Taking the Confusion Out of Your Mortgage Closing Costs

Once you have found the house of your dreams the next step is to find financing for your purchase.  In doing so you might be surprised by many closing costs involved in finalizing the deal.  Such costs vary from state to state and lender to lender, but the important thing to know is that some costs can be negotiable and some are disputable.  The fees involved in obtaining a mortgage loan are sometimes called “junk fees.”  Some lenders will offer you a low percentage rate but with higher junk fees, so it is important to understand what these fees are so you can decide whether or not the loan is best suited for you.

What is of primary importance is to ensure you are dealing with a reputable loan officer who can provide you with client recommendations.  It is not unheard of for hidden costs to be added into closing costs and disguised as something else. Your lender should provide you with a good faith estimate within three days of submitting a loan application.  Review the items listed in the estimate carefully to ensure that they are, in fact, valid and attempt to negotiate some of the others.  A good faith estimate will list all of the closing costs that are necessary to secure your home purchase.  Also you will learn what your annual percentage rate is (APR).  Some costs are generally included in the APR.  Find out what these are.  Lenders are required by law to disclose the interest rate and the APR which will help you when comparing loans.   Because different lenders have different methods of calculating APR’s it is difficult to be definitive in this area.

The following is a general picture of what some of the fees listed on a good faith estimate will consist of:

Loan Origination Fee

This fee is usually charged by a mortgage broker and by some lenders.  It can vary depending on the amount of work involved in securing financing for you.  If your credit is shaky then the lender may have to work harder to secure a loan for you.  If your credit is excellent then you should expect a lower origination fee.   This fee may be included in your APR.

Application Fee

This fee is usually collected up front to cover the cost of an appraisal and/or a credit report.  Make sure that it is not excessive and find out if this fee is refundable if your loan application is denied.

Processing Fee

Refuse to cover overhead costs incurred by the lender.  It should be listed how much is being charged by the broker and how much is being charged by the wholesale lender.  Make sure these amounts are not more loan origination fees in disguise.

Document Preparation Fees

While some lenders will charge separately for document preparation fees others will include this amount in the application fee or in the attorney’s fees.

Discount Points

Points are paid upfront to obtain a lower interest rate on your mortgage.  Each point costs 1% of the actual mortgage (example: 1 point on a $100,000 mortgage would cost 1,000).  Paying points can be beneficial if you are planning on a long period of time to pay off your mortgage, since you will benefit from the lower rate.  This fee may be included in your APR.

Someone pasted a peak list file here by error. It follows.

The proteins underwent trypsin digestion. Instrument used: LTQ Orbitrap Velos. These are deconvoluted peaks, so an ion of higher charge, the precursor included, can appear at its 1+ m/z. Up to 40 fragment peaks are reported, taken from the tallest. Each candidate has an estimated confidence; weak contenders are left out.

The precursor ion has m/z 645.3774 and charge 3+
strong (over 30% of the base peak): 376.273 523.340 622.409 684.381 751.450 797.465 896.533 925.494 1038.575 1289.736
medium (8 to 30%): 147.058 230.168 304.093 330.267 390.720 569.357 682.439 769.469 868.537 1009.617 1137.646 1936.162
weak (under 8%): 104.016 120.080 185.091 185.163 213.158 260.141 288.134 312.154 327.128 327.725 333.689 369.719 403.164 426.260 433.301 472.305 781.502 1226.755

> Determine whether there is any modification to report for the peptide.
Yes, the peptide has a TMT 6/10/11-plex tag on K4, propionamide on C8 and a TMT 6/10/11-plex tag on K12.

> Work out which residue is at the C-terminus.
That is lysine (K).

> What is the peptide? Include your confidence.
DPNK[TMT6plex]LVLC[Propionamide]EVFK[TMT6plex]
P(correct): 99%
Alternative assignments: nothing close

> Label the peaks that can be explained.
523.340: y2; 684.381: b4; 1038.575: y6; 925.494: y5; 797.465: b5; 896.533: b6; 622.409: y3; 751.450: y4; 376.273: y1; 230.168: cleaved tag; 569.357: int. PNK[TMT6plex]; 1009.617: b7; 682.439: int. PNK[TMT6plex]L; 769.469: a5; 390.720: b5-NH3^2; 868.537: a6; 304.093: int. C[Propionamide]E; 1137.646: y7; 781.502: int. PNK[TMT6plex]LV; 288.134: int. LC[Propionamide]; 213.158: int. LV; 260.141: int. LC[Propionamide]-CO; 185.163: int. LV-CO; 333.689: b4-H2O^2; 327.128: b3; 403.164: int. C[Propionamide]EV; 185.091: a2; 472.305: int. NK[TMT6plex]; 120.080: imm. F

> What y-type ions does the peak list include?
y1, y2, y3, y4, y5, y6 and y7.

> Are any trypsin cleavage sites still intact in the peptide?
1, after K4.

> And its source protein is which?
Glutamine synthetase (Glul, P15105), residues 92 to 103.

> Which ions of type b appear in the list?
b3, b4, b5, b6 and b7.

Mortgage Insurance

If you are putting less than 20% down as your down payment the lender may require you to purchase mortgage insurance.  This is typically paid from an escrow account annually or in a lump sum at closing.  This fee may be included in your APR.

Pre-Paid Interest

A certain amount of interest may need to be paid to cover the gap between the date of your closing and the first of the month when the mortgage loan payment is due.  It is therefore a good idea to try to schedule your closing toward the end of the month.  This fee may be included in your APR.

Escrow Account Amounts

An escrow account is an account from which the lender will pay certain bills for you when they become due.  A portion of your total mortgage payment is used to pay these bills.

The lender will divide the annual premium for your homeowner’s insurance by 12 and determine an estimated monthly amount to be paid each month.  To start an escrow account for these payments a lender may ask you to deposit two months of premiums to fund the account.

In addition, you will have to deposit an amount to cover your share of property taxes for the balance of the year.  This amount is based on what month you close and when the property taxes are due.

If you are required to pay mortgage insurance your lender may ask you to deposit at least two months into your escrow account.

Flood Certification Fee

Your lender will want certification as to whether or not the home you are purchasing is located in a federally designated flood zone.

Pest Inspection

This is also referred to as a termite inspection and will also cover items such as wood rot and water damage.

Surveyor Certificate

Your lender may require you to obtain a surveyor certificate if the previous one conducted on the property is outdated.  You will receive a copy of the certificate, which outlines the parameters of the property.

Title Insurance

Title insurance must be purchased to cover the lender and in most cases, the purchaser so that they have clear title to the property, free of any liens or claims.  It can cover both the lender and the borrower against legal claims of ownership.  It is usually paid for by the purchaser and the rate amount for the policy can be reduced if the property was owned for a short time by the previous owner and the company agrees to reissue the policy.

Attorney’s Fees

Your attorney will represent you and in most cases be present at and facilitate the closing.  They typically collect all fees and pay the appropriate parties involved in the transaction their respective amounts.  The attorney will also record information with the county and notarize the closing documents.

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